Great, he thought to himself, a ticket. It wasn’t enough that he hated his job, hated his apartment, and would die alone. Now he would die broke.
He pulled over, and was surprised by the police officer who exited the car. She was maybe five feet tall, and skipped to his car in a way that made Nick suspect that she hadn’t been able to sit still when she was a child.
“Hey,” she said, crossing her forearms on the window well of his car door and leaning slightly into the vehicle. “Don’t know why I stopped you, I bet.”
“Is the problem that I was speeding?” Nick asked.
“No!” she said, her voice a morning cup of coffee. “The problem is that you’re miserable. Did you not see that depression limit sign back there? The sign specifically said ‘kinda down.’ You’re damn near suicidal!”
Somehow, Nick could not scowl at her. She seemed to be looking for an excuse to reward him.
“Well,” said Nick, smiling in spite of himself, “I hate my job, hate my apartment, and hate being alone.”
“Ah,” the police officer said, “then we have a serious legal issue that we must address posthaste!”
She took his license, went her cruiser, and came back.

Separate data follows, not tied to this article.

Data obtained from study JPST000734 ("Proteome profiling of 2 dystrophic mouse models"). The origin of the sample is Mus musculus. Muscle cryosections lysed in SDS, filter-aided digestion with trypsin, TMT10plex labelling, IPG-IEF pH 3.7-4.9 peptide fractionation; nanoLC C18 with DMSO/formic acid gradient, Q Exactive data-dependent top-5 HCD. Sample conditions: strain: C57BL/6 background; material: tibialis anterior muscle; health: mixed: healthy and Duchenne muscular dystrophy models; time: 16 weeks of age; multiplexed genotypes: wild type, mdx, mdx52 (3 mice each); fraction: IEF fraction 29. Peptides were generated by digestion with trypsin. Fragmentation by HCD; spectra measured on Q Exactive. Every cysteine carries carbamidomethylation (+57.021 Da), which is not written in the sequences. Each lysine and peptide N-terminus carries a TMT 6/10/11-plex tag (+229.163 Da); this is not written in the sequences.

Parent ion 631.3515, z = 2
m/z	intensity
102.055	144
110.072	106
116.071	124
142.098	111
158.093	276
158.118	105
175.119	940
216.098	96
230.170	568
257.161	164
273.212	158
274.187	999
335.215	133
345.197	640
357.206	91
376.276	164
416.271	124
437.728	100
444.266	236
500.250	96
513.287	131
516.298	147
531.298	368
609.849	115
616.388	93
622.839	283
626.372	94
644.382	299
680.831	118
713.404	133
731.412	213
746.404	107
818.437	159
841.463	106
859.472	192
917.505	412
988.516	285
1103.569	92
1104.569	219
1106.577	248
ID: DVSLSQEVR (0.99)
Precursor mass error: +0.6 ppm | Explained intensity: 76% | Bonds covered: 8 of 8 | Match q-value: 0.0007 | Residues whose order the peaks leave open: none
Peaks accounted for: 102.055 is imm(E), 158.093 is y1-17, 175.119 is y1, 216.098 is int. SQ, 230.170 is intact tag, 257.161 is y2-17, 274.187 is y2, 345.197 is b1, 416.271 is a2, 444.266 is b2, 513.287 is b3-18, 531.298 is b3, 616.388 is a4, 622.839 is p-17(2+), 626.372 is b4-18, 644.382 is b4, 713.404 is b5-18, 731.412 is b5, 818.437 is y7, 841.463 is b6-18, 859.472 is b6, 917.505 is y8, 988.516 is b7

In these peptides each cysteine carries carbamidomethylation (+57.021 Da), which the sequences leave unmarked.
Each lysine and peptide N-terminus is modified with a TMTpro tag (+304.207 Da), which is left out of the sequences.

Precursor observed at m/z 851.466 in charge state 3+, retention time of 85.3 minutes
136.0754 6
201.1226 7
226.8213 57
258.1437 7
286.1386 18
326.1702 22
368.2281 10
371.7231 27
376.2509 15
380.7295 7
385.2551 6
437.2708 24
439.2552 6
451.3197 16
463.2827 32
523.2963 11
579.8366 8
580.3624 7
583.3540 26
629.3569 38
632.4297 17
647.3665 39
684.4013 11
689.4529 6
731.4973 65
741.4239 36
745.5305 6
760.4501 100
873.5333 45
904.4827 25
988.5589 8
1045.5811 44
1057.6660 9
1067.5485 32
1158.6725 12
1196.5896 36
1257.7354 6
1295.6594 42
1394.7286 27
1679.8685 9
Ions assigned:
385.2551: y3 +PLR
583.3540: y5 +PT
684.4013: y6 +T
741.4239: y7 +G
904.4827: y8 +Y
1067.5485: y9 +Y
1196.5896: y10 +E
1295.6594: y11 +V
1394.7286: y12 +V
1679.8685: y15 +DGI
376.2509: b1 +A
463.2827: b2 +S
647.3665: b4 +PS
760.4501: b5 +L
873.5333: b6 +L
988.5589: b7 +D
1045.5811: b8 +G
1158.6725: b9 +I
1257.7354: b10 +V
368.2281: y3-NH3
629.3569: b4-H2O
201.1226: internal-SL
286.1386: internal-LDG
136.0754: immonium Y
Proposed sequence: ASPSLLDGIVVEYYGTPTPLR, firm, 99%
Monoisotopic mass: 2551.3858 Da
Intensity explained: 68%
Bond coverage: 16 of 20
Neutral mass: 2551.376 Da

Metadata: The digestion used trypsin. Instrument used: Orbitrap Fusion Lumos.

“Okay,” she said handing back his license, along with a sheet of paper. “I’ve run a check on you, so this numbered list I’ve given you should address these issues one by one. First: I’ve set up an interview with our local radio station. They’re looking for a midnight to six deejay, which, I believe, is the job you wish for in your quiet, desperate moments. Second: I’ve also been able to get you a beautiful rent controlled one bedroom for half the going rate. And finally, third: you don’t remember me, but I’ve had a crush on you since high school; make use of the phone number on that paper, young man. Seize the day.”
She walked back to her cruiser, but not before turning back, holding her right hand to her head with her thumb and pinky miming a telephone receiver, and mouthing the words “call me.”